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  • Q&A with Australian Health Practitioners

    How to cope with a partner who is depressed?

    I have been with my girlfriend for a three years now. When we met I brought her out of a dark place. However after being together for one year, I started to notice signs of her depression coming back. We talked about it and spoke how it affected her a lot as a child. After some online research, I decided that I needed to emotionally be more attentive and try take her mind off things by taking her out or doing more exciting things. This went on for about a year and seemed to work. After being together for two years, she started to blame me for her depression, how I spoke/acted. So I changed small things about my behaviour and tried to make a very conscious effort. But after doing this for a year (we've now been together 3 years) it's not helping. Each month, it will be a different thing which I'm doing wrong and need to change. Although I'm more concerned with her wellbeing, how constantly flawing of my character has given me low self-esteem.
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    I have been working in Eltham, Melbourne as a relationship and family counsellor for over twelve years. I draw on current theory and research about … View Profile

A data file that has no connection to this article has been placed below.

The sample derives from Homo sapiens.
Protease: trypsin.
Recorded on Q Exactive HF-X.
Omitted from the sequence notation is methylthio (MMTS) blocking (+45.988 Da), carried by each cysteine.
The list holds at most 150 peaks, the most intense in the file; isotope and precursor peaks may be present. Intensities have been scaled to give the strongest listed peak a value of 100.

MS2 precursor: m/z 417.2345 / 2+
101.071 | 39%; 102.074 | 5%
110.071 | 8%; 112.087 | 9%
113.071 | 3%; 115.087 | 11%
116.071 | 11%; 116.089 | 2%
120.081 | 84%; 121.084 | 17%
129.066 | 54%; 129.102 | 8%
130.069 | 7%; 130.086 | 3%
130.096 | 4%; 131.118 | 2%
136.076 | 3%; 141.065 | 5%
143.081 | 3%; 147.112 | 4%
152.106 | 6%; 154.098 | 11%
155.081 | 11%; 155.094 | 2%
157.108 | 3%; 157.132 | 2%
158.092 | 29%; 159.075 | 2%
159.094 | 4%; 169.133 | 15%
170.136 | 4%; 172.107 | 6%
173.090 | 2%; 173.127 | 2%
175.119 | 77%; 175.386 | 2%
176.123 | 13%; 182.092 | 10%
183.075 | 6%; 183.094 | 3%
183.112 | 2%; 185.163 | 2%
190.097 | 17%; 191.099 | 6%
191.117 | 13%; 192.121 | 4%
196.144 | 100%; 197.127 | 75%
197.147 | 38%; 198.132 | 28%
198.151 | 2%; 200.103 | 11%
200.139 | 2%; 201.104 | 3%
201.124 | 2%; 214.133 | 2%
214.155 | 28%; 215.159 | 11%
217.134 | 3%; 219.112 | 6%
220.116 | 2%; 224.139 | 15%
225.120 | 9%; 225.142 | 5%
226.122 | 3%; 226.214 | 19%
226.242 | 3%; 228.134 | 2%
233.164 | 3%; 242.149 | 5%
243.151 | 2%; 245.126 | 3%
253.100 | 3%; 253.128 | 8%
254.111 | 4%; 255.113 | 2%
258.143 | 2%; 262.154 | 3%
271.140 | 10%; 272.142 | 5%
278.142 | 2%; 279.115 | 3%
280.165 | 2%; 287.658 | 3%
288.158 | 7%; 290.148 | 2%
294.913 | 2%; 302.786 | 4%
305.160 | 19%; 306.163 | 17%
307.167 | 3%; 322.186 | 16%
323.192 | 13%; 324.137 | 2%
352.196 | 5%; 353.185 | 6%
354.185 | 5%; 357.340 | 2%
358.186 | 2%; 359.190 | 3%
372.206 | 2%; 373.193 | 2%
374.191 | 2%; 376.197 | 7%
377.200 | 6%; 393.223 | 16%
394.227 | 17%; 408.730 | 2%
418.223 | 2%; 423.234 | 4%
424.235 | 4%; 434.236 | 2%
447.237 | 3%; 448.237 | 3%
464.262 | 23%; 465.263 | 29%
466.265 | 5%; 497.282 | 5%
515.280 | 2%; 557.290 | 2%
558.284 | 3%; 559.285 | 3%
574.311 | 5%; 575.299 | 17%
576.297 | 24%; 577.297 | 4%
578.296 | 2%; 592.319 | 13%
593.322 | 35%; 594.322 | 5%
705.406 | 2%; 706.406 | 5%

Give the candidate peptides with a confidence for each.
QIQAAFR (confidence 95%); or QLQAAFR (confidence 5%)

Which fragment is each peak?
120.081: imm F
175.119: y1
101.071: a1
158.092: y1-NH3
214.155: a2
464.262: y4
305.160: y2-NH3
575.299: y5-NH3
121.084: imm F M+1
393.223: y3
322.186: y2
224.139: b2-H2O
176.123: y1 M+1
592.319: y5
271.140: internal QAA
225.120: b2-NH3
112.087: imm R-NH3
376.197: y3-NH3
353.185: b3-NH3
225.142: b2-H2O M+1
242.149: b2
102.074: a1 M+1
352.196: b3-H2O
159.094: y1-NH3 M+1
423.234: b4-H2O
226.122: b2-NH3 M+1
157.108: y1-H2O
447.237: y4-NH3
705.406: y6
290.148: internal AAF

It sounds like perhaps you are feeling at quite a loss about how to help your girlfriend with her depression. It's a natural response when any of us are feeling that way to find someone to blame - either I'm to blame (and therefore, if I just change something about myself then I can fix the problem), or the other person is to blame (and therefore, if I just get them to change then the problem is fixed!). You don't mention whether your girlfriend has been diagnosed and treated for depression. If she has received diagnosis and treatment, it may be important for her to revisit her doctor, psychiatrist and/or psychologist and discuss whether treatment is working, and if not, what other options may be tried. If she has not been diagnosed or treated for depression, then the next step would be to encourage her to see her GP and have a preliminary assessment done. Then the GP can refer her to the right professional supports she may need. What all this means for you is - next time your partner tells you that your behaviour is why she is feeling depressed, let her know that you are concerned about her low mood, that it is affecting you as well because you care about her and her wellbeing, and that you think it could be important for her to check out whether she may need to get some help. If your girlfriend thinks that she is depressed because of things in your relationship, a place to start may be with relationship counselling. Changing things in the way you relate to each other may well help lift her mood to some extent. If changing these things does not lift your girlfriend's mood, she may then be more willing to look at other explanations for why she is feeling the way that she does.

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